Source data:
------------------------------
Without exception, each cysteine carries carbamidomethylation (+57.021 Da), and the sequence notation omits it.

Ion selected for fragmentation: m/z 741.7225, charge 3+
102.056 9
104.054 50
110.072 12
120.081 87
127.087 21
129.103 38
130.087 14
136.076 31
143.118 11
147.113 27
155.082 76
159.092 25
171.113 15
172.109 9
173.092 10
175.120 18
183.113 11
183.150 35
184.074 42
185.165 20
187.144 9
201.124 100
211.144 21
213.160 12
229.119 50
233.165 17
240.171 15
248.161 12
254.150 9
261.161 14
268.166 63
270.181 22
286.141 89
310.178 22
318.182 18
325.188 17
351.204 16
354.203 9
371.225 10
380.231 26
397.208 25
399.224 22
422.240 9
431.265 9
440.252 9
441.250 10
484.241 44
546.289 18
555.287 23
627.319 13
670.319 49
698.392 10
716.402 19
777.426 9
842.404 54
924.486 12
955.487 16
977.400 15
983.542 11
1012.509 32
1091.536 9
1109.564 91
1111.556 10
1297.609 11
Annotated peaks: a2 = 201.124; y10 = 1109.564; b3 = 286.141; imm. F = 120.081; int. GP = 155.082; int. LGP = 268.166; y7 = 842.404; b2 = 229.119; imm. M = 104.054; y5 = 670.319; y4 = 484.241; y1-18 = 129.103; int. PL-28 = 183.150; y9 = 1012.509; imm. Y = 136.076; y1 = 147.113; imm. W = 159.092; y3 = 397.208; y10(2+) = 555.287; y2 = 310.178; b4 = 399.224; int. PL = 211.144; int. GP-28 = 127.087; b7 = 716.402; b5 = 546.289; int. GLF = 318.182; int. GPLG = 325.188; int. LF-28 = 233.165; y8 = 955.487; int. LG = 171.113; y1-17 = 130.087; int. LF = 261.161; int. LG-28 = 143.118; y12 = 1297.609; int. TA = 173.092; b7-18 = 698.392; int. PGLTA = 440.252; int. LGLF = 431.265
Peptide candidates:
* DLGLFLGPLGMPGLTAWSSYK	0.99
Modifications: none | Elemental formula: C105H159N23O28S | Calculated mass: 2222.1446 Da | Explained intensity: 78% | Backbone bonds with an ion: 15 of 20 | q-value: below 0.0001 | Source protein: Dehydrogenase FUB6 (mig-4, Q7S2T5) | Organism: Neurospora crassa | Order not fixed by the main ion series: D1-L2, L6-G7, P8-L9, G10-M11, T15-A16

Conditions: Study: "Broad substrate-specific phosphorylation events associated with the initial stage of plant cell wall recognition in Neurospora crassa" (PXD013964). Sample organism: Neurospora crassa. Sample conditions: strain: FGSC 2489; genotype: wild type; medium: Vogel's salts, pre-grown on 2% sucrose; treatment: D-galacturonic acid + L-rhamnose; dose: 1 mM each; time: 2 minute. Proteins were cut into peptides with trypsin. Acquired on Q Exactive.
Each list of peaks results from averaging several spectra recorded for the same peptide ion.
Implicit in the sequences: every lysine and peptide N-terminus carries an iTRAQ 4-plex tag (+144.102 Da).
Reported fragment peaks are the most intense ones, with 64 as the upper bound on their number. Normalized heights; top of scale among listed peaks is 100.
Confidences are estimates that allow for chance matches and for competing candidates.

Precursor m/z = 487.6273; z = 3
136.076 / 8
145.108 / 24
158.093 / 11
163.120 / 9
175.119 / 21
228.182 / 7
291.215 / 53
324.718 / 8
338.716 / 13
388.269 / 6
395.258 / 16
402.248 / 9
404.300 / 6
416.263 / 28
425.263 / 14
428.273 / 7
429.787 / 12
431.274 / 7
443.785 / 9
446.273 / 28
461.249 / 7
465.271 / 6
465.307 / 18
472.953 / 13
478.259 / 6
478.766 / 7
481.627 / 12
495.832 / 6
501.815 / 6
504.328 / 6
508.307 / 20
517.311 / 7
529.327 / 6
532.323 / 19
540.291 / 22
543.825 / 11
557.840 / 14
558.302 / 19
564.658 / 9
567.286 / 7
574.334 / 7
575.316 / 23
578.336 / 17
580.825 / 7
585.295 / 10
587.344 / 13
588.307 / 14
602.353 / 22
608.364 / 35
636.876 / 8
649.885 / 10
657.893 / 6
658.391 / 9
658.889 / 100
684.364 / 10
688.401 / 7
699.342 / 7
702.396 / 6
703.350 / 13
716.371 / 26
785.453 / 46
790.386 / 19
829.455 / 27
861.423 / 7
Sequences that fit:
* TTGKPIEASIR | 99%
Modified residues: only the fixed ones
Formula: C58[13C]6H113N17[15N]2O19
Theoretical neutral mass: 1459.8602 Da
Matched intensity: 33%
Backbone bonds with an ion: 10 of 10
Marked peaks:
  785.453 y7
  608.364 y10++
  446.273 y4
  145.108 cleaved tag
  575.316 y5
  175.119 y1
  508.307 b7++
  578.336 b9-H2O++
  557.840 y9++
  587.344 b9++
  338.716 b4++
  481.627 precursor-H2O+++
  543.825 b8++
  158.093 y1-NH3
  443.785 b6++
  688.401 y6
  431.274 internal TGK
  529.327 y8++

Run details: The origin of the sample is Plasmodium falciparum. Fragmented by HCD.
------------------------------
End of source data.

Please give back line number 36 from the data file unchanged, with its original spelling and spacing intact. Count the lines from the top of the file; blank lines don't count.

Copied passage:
310.178 22